3. Solid Tab Panelization: Arrays can be designed with solid tabs between each board, improving overall strength. However, the depaneling method for this type of panel requires either a depaneling router, a laser-cutting machine or a hook-shaped blade tool. The router can result in dust and vibration, while the laser-cutter is extremely expensive and ineffective on boards over 1mm thick. The hook-bladed option is less expensive but inefficient and prone to blade rotation. This method tends to be less common than the other two.
V-Score and Tab Routing are the preferred panelization methods for most applications. The most important thing for PCB designers is understanding which of the two methods is best for their application. The next step is to design their array for maximal strength and breakout success.
Many prefer the V-groove panelization method when possible for its efficiency and reduction in surface stress. Depaneling machines for this type of array are also relatively inexpensive and cost-efficient. Even better, they’re portable and require minimal maintenance. Though the method tends to result in rougher board edges, this is rarely a concern for applications where V-groove panelization is used.
However, while V-groove panelization is preferable for various applications, it is rather restrictive in terms of panel design. For example, V-groove panelization is not ideal for designs where components are placed too close to or hang over an edge. They also introduce various manufacturing concerns that must be considered during the design process, such as:
Clearance: To ensure components are not affected during the cutting process, a clearance of 0.05 inches must be maintained between components and any V-grooves. Taller components may need to be placed further away to ensure the cutter doesn’t interfere with them. For example, surface-mounted multilayer ceramic chip capacitors must be kept at least 1/8 inches away from the score line. Components with larger connection areas should also be placed further away from the groove, as the stress of depanelization can fracture solder joints if they’re placed too close to the V-groove.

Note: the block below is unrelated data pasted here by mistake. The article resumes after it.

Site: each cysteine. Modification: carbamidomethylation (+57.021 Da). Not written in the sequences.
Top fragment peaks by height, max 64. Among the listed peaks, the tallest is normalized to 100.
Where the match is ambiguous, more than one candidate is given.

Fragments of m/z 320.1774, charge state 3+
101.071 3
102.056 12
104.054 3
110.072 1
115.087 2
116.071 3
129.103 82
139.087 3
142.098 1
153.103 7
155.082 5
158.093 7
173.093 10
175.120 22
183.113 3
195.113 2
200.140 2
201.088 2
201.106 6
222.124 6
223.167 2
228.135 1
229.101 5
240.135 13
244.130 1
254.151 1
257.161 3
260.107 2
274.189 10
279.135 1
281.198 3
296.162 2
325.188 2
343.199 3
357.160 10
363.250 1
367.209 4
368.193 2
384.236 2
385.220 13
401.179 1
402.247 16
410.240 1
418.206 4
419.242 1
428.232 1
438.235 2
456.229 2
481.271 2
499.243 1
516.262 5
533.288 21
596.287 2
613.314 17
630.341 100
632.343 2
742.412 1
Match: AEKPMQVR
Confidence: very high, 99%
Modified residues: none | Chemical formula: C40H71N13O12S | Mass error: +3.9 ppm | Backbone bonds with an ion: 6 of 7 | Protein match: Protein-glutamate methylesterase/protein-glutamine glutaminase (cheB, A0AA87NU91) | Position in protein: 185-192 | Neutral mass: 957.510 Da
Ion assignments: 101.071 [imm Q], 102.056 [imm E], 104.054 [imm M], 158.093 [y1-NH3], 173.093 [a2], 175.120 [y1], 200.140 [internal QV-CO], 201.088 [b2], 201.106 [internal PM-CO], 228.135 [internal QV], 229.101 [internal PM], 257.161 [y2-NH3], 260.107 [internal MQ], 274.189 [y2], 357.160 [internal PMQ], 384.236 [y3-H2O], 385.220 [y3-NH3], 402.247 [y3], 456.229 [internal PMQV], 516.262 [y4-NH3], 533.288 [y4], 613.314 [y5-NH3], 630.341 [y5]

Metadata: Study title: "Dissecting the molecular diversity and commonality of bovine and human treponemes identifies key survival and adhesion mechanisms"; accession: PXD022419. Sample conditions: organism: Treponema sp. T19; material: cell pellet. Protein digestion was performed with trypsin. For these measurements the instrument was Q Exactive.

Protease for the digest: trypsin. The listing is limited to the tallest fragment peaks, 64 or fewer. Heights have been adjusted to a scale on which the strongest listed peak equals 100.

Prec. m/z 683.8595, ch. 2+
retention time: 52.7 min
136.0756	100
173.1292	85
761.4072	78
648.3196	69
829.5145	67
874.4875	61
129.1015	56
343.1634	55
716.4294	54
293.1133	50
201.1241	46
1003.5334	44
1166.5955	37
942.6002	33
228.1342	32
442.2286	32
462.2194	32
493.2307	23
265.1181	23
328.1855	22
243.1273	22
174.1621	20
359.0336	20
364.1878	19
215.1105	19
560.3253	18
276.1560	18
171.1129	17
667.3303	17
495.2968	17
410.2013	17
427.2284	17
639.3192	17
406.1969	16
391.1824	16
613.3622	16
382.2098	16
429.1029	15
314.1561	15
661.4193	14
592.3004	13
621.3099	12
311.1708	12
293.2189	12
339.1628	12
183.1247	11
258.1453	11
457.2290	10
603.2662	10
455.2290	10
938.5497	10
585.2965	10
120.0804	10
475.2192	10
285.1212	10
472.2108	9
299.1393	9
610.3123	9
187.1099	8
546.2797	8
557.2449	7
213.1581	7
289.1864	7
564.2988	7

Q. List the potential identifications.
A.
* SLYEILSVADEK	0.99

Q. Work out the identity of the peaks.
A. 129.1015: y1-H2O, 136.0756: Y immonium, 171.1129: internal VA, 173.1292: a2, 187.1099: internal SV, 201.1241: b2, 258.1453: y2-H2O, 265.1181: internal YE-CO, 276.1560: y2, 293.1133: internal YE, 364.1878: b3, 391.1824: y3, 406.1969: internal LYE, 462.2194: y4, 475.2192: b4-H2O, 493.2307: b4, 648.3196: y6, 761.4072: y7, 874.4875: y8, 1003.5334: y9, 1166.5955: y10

Jump-Scoring: V-grooves can reduce the structural integrity of a PCB array, causing the leading and trailing edges to sag when run through a wave-solder machine. This can cause the array to warp or get caught in the wave-solder machine. To strengthen an array and prevent these issues, designers can add jump scoring to the leading and trailing edges of the array. This can be accomplished by including a ½ inch breakaway edge on the leading and trailing array edges and running the V-groove approximately halfway through these edges. Just instruct depaneling operators to remove these breakaway edges before separating the boards.
If these design considerations are kept in mind, a V-scored panel should experience minimal problems during the manufacturing and assembly process.